We had no idea that Grace had celiac though she had chronic tummy aches at night when all the distractions of the day subsided. She was chronically constipated and the doctors were telling me to increase her fiber intake and reduce her stress. Nobody suspected it. In her school pictures she looked like she was pregnant. In spring of 4th grade she had a little blood in her stool. That’s when I called the pediatrician and asked for a stool culture. They found she had a parasite. She got a round of antibiotics, but didn’t cure it. That’s when I asked your mom and she told me to check for celiac. I asked the pediatrician and we did the blood test. Positive. Then we did a colonoscopy and endoscopy. She probably was sick for 2-3 years before she was diagnosed. From the blood in the stool till the colonoscopy and biopsy it took 2 1/2 months.

What were the symptoms?

Bloating, tummy aches, a lot of gas with foul odor, headaches.

How difficult was it getting a diagnosis?

It was very difficult before the episode of bloody stool. She probably had it for 2-3 years before the colonoscopy/endoscopy. Still, the pediatrician did not check for celiac until I asked for it.

It was very difficult to get a diagnosis. She didn’t have the typical diarrhea. Because she had constipation and not diarrhea the pediatrician didn’t think it was anything major, just lack of fiber in her diet! It wasn’t until I met your mom and told her about Grace’s situation that she rang the alarm and urged me to test her for celiac.

How did you feel when you heard Grace was diagnosed with celiac?

It was a very scary day. June 24, 2014. We had a colonoscopy and endoscopy at children’s hospital in LA. I will never forget that day. When the doctor came out of the procedure room it  was not clear to him what Grace had. The pictures he gave me to look at had big bleeding sores inside her in 3 spots and he said he wasn’t sure what it was; if he did it with his instruments or if they were there. So for about 3-4 days we didn’t know the exact biopsy results. They put her on anti-acids and strict lactose free and gluten free diet and told us to wait. When we finally got the results I was overwhelmed with the changes I had to make and I was afraid that I couldn’t do it. I felt sorry for my daughter that she would never be able to eat her favorite food again! It was a very sad time. A time of grief for the loss of health and the restrictions and the practical problems that arose from it.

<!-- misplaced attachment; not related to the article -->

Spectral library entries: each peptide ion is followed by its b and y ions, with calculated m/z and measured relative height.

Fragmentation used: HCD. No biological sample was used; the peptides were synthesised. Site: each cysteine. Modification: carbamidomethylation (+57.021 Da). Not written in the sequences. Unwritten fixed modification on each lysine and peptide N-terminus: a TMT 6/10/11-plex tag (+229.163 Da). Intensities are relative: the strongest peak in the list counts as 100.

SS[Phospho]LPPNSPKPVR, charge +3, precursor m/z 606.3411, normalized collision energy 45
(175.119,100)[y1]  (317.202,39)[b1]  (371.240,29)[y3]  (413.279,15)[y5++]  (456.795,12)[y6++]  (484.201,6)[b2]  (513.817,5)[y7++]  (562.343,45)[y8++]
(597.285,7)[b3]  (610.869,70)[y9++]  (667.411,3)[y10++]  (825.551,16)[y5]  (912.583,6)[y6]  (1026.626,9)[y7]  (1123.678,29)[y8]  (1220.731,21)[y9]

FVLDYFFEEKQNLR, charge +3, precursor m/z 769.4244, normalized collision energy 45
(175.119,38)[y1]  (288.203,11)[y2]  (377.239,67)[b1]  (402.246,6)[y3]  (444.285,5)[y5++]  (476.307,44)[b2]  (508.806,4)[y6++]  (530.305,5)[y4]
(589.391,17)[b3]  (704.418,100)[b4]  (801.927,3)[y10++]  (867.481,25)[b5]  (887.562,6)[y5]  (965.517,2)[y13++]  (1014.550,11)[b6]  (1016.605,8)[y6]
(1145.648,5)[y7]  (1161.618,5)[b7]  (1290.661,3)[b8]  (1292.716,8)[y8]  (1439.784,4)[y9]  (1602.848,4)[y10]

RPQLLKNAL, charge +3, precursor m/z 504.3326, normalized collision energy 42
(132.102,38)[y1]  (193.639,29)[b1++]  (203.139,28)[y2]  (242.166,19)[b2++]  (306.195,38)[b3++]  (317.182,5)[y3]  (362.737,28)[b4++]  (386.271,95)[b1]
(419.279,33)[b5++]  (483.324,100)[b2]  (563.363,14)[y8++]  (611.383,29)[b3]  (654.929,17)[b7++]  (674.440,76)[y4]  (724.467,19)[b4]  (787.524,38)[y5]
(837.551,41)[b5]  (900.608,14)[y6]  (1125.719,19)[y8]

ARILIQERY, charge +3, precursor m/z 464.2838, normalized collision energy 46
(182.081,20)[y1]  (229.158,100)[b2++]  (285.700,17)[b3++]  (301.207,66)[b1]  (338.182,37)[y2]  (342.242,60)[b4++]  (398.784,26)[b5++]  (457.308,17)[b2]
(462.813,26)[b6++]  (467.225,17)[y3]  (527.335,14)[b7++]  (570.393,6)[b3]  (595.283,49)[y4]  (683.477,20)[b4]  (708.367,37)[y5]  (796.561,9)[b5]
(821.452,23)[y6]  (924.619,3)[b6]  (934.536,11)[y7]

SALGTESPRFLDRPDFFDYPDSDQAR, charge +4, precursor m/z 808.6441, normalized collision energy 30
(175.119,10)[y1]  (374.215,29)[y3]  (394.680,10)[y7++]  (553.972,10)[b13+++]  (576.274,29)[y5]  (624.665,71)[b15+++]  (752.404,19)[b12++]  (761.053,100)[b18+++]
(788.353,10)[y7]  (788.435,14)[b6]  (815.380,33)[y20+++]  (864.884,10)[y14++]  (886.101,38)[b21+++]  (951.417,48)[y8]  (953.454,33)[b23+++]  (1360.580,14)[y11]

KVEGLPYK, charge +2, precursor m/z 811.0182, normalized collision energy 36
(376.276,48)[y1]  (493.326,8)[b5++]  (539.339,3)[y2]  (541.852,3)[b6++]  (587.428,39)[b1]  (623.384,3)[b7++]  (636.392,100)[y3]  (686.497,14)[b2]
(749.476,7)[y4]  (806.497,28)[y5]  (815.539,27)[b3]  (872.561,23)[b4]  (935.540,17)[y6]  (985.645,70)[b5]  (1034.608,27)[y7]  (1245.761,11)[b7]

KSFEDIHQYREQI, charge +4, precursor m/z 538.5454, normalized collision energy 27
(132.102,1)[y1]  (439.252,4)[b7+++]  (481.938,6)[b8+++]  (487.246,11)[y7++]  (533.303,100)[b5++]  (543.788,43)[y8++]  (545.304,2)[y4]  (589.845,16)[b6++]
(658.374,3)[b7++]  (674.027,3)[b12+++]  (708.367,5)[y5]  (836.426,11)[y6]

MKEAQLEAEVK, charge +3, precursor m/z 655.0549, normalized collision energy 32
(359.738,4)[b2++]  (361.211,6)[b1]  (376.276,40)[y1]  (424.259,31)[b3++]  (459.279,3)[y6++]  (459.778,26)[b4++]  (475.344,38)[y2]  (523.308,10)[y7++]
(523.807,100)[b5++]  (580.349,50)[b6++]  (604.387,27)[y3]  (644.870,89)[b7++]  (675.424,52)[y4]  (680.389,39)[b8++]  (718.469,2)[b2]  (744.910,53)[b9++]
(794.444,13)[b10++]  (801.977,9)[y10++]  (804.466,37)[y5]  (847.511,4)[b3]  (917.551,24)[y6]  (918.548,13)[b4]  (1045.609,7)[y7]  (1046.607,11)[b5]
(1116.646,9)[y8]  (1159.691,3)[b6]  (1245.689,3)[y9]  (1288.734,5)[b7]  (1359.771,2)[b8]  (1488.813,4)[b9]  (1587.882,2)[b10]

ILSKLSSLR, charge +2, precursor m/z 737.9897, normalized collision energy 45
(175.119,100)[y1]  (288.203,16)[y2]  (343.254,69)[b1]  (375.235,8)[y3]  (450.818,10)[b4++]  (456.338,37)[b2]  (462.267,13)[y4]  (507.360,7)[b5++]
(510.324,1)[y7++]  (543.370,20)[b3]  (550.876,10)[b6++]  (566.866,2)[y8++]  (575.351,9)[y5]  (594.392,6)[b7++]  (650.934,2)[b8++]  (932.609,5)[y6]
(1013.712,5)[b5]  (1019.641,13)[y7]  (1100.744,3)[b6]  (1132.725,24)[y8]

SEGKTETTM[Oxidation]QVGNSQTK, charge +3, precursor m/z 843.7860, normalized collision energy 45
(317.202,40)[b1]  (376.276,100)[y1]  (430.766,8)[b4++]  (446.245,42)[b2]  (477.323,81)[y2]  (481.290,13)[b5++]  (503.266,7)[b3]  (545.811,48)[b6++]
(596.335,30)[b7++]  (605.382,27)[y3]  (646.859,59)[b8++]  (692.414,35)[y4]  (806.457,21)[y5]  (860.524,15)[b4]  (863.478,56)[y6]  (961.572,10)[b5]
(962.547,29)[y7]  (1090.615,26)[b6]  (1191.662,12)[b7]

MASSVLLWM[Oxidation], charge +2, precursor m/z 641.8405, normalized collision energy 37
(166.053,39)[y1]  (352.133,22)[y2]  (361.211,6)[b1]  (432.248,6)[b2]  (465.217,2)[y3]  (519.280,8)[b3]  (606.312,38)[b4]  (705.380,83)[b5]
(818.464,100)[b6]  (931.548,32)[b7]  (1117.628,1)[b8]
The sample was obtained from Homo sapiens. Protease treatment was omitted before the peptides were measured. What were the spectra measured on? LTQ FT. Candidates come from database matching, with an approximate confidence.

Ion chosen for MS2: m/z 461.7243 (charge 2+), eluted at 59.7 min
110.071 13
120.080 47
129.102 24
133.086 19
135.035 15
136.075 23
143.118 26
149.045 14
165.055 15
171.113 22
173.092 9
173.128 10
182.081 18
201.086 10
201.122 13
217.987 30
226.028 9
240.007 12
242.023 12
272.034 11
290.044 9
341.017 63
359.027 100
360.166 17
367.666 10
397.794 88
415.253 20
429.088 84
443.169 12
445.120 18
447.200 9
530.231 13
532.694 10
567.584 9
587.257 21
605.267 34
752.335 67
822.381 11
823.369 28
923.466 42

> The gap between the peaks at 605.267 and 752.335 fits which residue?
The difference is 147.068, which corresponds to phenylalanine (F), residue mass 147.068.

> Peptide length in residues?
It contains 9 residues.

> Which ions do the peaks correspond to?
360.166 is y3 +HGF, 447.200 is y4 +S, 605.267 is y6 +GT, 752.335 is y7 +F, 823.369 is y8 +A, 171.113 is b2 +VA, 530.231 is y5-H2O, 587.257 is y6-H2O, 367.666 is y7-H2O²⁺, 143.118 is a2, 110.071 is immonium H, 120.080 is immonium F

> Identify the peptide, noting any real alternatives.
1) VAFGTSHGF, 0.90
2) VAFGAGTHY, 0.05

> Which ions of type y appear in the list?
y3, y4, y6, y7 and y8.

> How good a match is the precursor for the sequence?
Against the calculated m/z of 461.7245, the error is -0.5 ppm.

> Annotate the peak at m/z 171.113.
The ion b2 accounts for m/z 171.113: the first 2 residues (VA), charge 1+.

How did you explain what celiac is to her?

I showed her  the pictures from the colonoscopy and endoscopy and the 3 lesions. I told her that a war was happening inside her tummy and the enemy was bread, pasta, and the fluffy stuff on doughnuts and orange chicken. That those foods were causing those wounds inside her. Later on I explained that her intestines have like little hands that grab on all the vitamins on the food we eat and put it inside her blood and that if she eats the bad stuff then those hands are going to grab the bad foods and put the juices inside her blood and then her blood will be all sick and she will feel very tired and with more headaches and tummy aches.

How did you educate yourself about celiac?

Initially I sent our diagnosis  to the Universities of Columbia and Chicago where there are established celiac programs. We got a box with GF coupons, the magazine “Eating GF”, a teddy bear, a bracelet with the Dx, a children’s book that talks about the disease, and a complementary book of Dr. Greene. I devoured the book and underlined all the important stuff. I was lucky to have your mom who told me about the cross-contamination, more than any doctor or book did. She told me the need to throw away all of my teflon pans and buy everything new. I didn’t listen at that point though… I learned the hard way 4 months later when Grace kept getting sick.

I also went to the celiac conference the last 2 years. I got a chance to stay in line and ask questions to the experts. I have to be my child’s biggest advocate and help fight for her health.

Also, I created a folder with sheet covers where I cut out product labels and stapled all the good- tasting brands. This way I remember which brands are GF and also so I can send my mom or babysitter to go grocery shopping for me by giving them the folder and they see the labels. This makes shopping faster and easier for us.

Did you feel that the medical community was well equipped to help you? 

No, I do not think that the medical community was well equipped to help me. When I asked my primary doctor for a referral to a GI, the GI doctor had no idea about the risk of cross-contamination. He said “as long as she eats GF food she will be ok”. He never once mentioned cross-contamination.

What do you do to keep her life as “normal” as possible?

I cook all her meals at home and she always takes her lunch and snacks from home with her to school, and she sits in the cafeteria to eat with her friends.